Competence in a foreign language is essential to international mobility and understanding. While Davidson maintains strong programs in French, German, Spanish, Russian, Arabic, and Chinese, it also offers a Self-Instructional Language Program (SILP) that enables qualified students to study less commonly taught languages for which classroom instruction is unavailable. Each offering is an intensive audio-lingual course utilizing appropriate texts and audio/video materials, combined with three hours of small group work per week with a native speaker. The emphasis is on the spoken language with some work on basic reading and writing skills. A final oral examination, which forms the basis for the semester grade, is conducted by a specialist, usually invited from another institution. The languages offered depend on the current availability of native speaker conversation partners and appropriate materials. Self-Instructional Language Program courses do not satisfy the foreign language requirement or the cultural diversity requirement. Normally, participants must satisfy the foreign language requirement before enrolling in a SILP course. An additional fee is required. For more information, see the section about the program under Courses of Instruction.

Preprofessional Programs


Many Davidson graduates continue their education at graduate or professional schools. The sound liberal arts education that Davidson offers serves as an excellent preparation for further study or for entering a career directly following graduation.

Students who have definite plans for graduate or professional school are urged to become familiar with graduate school admission requirements and to consult with their advisers early about the best program to pursue. In general, graduate school standards are high. Applicants are expected to have done undergraduate work of good quality, to have a reading knowledge of at least one foreign language, and to make acceptable scores on the Graduate Record Examination.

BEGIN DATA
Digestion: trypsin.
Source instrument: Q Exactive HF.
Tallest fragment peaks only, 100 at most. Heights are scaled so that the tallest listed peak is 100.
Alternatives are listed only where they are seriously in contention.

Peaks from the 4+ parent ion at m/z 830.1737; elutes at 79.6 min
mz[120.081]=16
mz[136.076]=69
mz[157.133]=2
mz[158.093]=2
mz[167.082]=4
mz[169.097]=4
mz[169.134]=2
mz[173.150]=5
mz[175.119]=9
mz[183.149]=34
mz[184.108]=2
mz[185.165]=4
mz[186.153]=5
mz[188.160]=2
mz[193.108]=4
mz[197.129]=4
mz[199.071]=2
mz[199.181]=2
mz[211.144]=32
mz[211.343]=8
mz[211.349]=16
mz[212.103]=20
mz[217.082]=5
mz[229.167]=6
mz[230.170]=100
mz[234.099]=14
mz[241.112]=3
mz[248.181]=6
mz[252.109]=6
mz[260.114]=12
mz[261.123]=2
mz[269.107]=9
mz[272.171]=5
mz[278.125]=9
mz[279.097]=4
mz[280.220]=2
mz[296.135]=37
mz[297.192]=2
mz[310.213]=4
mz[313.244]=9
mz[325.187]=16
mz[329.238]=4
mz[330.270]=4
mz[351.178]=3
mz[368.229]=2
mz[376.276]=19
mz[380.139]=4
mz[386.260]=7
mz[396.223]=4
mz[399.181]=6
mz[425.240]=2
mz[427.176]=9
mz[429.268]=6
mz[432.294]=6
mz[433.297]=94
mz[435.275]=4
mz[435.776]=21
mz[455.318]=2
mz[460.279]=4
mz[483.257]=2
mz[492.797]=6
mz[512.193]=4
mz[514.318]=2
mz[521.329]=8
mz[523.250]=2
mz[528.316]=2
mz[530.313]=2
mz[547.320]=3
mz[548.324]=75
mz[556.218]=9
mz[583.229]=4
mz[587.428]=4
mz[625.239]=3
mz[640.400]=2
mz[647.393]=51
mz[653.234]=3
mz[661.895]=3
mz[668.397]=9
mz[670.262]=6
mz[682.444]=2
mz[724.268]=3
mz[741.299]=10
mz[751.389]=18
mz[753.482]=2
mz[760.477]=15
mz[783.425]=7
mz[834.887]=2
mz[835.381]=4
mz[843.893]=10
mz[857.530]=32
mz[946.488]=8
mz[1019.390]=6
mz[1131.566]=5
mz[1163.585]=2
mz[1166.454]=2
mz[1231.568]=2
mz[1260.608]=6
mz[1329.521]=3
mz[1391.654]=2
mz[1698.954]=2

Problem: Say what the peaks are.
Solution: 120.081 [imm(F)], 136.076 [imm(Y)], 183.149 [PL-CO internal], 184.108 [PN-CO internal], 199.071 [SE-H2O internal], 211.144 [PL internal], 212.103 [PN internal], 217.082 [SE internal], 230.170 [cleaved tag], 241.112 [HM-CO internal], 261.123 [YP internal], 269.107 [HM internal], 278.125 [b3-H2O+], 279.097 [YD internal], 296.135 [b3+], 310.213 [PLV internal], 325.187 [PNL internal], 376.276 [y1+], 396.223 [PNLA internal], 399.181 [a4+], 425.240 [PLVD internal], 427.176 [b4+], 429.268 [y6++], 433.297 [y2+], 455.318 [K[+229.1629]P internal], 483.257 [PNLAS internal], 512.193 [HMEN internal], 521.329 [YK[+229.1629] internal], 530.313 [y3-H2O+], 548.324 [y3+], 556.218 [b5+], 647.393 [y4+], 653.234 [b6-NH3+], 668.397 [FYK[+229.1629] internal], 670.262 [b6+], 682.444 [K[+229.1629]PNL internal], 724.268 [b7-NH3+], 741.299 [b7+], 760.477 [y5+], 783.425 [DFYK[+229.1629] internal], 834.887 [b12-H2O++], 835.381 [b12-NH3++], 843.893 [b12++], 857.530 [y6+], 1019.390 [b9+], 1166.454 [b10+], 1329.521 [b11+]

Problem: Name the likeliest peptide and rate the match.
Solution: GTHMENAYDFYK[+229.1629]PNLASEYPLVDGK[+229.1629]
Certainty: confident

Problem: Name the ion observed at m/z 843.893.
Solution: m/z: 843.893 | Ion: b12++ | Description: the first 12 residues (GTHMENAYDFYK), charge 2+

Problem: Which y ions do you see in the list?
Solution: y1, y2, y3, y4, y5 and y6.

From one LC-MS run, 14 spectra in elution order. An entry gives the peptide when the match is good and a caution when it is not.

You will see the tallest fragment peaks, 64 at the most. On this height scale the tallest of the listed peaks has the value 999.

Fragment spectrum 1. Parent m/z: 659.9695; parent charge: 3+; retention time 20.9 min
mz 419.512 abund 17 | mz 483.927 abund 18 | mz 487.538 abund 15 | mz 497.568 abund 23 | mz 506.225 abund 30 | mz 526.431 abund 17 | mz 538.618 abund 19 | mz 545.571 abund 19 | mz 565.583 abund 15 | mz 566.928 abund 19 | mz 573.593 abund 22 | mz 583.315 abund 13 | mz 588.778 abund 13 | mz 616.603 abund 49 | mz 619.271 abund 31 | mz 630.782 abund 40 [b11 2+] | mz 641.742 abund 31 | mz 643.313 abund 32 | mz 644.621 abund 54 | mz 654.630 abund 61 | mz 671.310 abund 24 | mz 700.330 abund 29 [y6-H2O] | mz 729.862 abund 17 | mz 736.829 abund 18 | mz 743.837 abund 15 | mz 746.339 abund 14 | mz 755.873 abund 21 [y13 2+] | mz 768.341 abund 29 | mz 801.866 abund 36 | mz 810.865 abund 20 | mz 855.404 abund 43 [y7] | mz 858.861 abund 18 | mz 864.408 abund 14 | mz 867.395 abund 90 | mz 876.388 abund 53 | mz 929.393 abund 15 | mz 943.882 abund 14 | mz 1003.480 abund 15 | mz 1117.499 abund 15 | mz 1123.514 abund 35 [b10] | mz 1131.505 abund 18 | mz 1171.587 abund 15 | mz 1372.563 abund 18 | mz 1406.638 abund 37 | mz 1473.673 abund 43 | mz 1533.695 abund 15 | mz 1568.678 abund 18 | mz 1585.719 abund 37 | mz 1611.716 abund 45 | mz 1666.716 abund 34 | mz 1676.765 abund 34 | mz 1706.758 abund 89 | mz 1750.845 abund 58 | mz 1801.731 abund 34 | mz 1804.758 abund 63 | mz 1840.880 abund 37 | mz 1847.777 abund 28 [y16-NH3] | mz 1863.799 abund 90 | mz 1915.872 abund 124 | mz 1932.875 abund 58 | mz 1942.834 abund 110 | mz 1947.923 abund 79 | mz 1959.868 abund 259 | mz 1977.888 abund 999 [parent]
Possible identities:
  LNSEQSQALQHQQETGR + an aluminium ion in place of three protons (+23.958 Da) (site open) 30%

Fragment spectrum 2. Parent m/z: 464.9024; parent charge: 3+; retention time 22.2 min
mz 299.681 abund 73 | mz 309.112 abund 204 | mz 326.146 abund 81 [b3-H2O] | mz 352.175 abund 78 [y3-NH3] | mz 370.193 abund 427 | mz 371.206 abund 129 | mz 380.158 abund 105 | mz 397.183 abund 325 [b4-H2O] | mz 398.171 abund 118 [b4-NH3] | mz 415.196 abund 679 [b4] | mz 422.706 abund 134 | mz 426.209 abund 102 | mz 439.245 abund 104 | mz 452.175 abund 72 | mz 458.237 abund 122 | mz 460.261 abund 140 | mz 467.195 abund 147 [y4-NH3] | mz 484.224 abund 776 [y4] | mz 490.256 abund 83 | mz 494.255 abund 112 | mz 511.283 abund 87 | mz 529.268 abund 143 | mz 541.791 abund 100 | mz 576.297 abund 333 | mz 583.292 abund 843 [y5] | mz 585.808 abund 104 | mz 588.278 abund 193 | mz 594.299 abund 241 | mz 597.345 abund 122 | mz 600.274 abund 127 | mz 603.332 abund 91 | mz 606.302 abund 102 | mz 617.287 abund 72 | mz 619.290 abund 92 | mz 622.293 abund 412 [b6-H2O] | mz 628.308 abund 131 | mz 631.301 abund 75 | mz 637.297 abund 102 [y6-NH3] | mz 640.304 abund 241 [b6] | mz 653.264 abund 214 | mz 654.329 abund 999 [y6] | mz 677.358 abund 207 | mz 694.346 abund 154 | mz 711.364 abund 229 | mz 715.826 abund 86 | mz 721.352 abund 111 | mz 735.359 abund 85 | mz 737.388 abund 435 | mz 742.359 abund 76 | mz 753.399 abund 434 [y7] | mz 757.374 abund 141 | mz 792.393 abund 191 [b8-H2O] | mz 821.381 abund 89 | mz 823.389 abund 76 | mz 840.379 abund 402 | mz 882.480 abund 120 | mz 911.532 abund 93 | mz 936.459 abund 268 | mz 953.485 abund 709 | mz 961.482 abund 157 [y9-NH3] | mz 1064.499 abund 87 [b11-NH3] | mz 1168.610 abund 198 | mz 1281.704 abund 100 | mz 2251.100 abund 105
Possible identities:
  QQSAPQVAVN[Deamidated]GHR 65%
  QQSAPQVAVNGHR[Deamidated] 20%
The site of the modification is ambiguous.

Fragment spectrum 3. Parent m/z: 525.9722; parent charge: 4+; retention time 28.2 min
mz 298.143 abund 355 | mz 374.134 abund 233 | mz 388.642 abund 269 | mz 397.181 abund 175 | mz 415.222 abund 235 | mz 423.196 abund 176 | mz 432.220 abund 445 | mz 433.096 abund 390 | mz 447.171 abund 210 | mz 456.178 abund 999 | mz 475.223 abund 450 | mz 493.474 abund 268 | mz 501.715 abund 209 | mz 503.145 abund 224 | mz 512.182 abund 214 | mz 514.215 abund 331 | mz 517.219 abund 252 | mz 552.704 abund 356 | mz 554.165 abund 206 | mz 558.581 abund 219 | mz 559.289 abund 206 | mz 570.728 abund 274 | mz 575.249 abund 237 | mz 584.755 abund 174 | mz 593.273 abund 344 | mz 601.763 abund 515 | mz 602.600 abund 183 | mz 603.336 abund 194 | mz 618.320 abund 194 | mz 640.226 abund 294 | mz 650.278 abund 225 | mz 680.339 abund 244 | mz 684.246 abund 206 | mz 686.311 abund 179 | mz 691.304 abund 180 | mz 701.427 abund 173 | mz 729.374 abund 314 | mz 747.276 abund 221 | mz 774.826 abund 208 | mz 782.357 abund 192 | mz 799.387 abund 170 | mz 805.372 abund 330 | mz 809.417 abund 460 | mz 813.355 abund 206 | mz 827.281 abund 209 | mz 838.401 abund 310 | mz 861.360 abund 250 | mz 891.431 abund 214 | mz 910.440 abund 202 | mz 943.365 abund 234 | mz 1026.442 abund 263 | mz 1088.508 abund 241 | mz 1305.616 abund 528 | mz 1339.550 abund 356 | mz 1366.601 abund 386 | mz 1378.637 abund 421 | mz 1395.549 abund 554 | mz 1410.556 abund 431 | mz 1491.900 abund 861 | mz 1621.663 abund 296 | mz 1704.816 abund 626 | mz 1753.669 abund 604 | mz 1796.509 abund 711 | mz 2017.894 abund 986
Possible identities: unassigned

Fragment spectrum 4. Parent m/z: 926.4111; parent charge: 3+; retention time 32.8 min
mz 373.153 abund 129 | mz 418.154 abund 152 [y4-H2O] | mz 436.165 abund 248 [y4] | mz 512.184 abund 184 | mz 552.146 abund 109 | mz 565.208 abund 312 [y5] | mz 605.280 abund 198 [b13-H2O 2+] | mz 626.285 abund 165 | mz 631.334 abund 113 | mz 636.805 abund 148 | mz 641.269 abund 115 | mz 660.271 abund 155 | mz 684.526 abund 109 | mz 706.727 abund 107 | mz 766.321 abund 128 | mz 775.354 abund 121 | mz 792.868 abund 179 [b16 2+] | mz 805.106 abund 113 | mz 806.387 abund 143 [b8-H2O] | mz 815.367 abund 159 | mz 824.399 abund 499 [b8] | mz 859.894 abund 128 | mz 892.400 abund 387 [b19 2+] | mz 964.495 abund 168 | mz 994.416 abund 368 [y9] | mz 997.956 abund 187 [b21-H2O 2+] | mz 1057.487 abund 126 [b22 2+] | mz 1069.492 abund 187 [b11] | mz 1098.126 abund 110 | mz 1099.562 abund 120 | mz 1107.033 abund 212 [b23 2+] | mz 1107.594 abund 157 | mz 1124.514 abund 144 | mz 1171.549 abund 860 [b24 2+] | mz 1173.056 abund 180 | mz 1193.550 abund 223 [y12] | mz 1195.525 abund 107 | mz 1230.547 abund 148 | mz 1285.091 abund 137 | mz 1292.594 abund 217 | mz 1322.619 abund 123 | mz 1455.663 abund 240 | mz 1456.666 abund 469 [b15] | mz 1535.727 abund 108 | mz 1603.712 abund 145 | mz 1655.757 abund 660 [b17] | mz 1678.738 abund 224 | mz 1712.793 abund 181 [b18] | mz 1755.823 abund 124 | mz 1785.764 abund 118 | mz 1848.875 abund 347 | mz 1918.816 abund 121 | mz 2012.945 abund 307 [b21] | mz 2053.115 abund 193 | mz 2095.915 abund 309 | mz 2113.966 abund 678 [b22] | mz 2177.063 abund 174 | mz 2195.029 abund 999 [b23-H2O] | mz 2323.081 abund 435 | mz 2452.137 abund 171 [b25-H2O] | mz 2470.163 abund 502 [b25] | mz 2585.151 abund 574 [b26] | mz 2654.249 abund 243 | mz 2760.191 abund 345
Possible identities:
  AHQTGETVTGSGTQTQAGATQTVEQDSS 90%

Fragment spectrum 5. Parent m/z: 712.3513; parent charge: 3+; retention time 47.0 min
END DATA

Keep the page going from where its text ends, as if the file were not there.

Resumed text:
PREMEDICINE (PREDENTISTRY): In general, premedicine and predentistry students complete the same course of study. Medical schools in particular recommend that premedicine students be as academically diverse as possible. With its strong tradition in the liberal arts, Davidson College supports this recommendation in three ways. First, all Davidson students are required to take classes in diverse academic disciplines. Second, premedicine and predentistry students may major in the department of their choice. Third, premedicine and predentistry students, whether they major in the sciences or in other areas, are encouraged to take a variety of courses outside their major.

  1. Required Courses, Tests and Recommendations
    1. Coursework - Premedicine and predentistry students should take the following courses: Biology 111 or 113 and Bio 112 or 114; Chemistry 115, 220 or 240, 250 and 350; Physics 120 and 220 or 130 and 230. * Website, academic, premedicine, requirements and courses. Some medical schools have a mathematics requirement and additional required and/or recommended courses. All medical school course requirements are found at www.aamc.org/msar; a modest fee is required for access to this website. Requirements for dental schools are listed in Admission Requirements of U.S. and Canadian Dental School, a publication of the American Association of Dental Schools.
    2. Medical College Admission Test (MCAT) - Medical schools require all candidates for admission to take the MCAT, an exam that is administered multiple times from January to September of each calendar year. This electronic exam, which should not be attempted before all premedical courses are completed, is typically taken in the spring of the junior year. If not satisfied with the results, students may retake the MCAT in the summer of the rising senior year without delaying application to medical school. Dentistry students take the Dental Admissions Test (DAT), which is offered year round and is self-scheduled by the student.
    3. Premedical Advisory Committee (PAC) Recommendation - The committee, which is chaired by the director of premedicine and allied health professions, evaluates premedicine and predentistry students. It is highly recommended that all students, preparing to apply to medical or dental school, take advantage of the PAC evaluation process. This evaluation ordinarily takes place in the junior year but it is offered to seniors and alums.
  2. ​Recommended Courses and Experiences